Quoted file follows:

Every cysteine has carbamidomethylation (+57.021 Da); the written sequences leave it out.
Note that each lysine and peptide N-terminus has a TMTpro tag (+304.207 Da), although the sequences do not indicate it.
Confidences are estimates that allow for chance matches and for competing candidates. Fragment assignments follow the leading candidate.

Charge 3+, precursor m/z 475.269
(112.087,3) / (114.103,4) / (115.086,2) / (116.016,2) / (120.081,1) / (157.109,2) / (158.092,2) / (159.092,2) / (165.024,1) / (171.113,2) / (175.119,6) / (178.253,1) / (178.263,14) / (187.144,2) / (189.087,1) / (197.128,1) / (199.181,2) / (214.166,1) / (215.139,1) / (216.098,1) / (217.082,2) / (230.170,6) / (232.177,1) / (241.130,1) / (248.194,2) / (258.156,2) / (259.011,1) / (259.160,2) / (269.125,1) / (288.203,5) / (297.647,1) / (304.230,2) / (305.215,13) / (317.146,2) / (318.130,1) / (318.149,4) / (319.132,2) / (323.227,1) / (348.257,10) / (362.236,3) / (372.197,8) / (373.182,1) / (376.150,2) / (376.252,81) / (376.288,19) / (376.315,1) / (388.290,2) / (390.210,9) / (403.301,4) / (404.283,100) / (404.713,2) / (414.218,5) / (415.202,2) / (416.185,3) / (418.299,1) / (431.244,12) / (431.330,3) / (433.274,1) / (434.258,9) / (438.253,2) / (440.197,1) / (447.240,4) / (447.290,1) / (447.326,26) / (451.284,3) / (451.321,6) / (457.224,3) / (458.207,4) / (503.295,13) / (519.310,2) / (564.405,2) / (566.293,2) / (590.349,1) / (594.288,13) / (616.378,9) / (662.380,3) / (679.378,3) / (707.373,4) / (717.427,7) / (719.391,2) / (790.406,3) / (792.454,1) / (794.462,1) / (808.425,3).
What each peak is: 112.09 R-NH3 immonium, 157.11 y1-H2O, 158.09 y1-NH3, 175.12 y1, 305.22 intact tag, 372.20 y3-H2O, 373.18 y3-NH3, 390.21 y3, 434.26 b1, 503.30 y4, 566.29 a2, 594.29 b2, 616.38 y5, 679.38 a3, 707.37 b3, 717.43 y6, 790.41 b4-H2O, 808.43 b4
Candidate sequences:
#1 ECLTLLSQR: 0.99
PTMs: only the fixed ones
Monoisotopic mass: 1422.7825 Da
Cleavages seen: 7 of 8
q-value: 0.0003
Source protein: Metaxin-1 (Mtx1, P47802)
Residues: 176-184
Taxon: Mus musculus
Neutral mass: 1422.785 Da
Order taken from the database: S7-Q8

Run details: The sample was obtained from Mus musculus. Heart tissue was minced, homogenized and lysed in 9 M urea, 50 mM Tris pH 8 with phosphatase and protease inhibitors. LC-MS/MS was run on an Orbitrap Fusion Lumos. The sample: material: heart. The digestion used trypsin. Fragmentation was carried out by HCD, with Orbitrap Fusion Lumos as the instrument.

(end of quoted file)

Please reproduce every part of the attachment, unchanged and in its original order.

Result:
Every cysteine has carbamidomethylation (+57.021 Da); the written sequences leave it out.
Note that each lysine and peptide N-terminus has a TMTpro tag (+304.207 Da), although the sequences do not indicate it.
Confidences are estimates that allow for chance matches and for competing candidates. Fragment assignments follow the leading candidate.

Charge 3+, precursor m/z 475.269
(112.087,3) / (114.103,4) / (115.086,2) / (116.016,2) / (120.081,1) / (157.109,2) / (158.092,2) / (159.092,2) / (165.024,1) / (171.113,2) / (175.119,6) / (178.253,1) / (178.263,14) / (187.144,2) / (189.087,1) / (197.128,1) / (199.181,2) / (214.166,1) / (215.139,1) / (216.098,1) / (217.082,2) / (230.170,6) / (232.177,1) / (241.130,1) / (248.194,2) / (258.156,2) / (259.011,1) / (259.160,2) / (269.125,1) / (288.203,5) / (297.647,1) / (304.230,2) / (305.215,13) / (317.146,2) / (318.130,1) / (318.149,4) / (319.132,2) / (323.227,1) / (348.257,10) / (362.236,3) / (372.197,8) / (373.182,1) / (376.150,2) / (376.252,81) / (376.288,19) / (376.315,1) / (388.290,2) / (390.210,9) / (403.301,4) / (404.283,100) / (404.713,2) / (414.218,5) / (415.202,2) / (416.185,3) / (418.299,1) / (431.244,12) / (431.330,3) / (433.274,1) / (434.258,9) / (438.253,2) / (440.197,1) / (447.240,4) / (447.290,1) / (447.326,26) / (451.284,3) / (451.321,6) / (457.224,3) / (458.207,4) / (503.295,13) / (519.310,2) / (564.405,2) / (566.293,2) / (590.349,1) / (594.288,13) / (616.378,9) / (662.380,3) / (679.378,3) / (707.373,4) / (717.427,7) / (719.391,2) / (790.406,3) / (792.454,1) / (794.462,1) / (808.425,3).
What each peak is: 112.09 R-NH3 immonium, 157.11 y1-H2O, 158.09 y1-NH3, 175.12 y1, 305.22 intact tag, 372.20 y3-H2O, 373.18 y3-NH3, 390.21 y3, 434.26 b1, 503.30 y4, 566.29 a2, 594.29 b2, 616.38 y5, 679.38 a3, 707.37 b3, 717.43 y6, 790.41 b4-H2O, 808.43 b4
Candidate sequences:
#1 ECLTLLSQR: 0.99
PTMs: only the fixed ones
Monoisotopic mass: 1422.7825 Da
Cleavages seen: 7 of 8
q-value: 0.0003
Source protein: Metaxin-1 (Mtx1, P47802)
Residues: 176-184
Taxon: Mus musculus
Neutral mass: 1422.785 Da
Order taken from the database: S7-Q8

Run details: The sample was obtained from Mus musculus. Heart tissue was minced, homogenized and lysed in 9 M urea, 50 mM Tris pH 8 with phosphatase and protease inhibitors. LC-MS/MS was run on an Orbitrap Fusion Lumos. The sample: material: heart. The digestion used trypsin. Fragmentation was carried out by HCD, with Orbitrap Fusion Lumos as the instrument.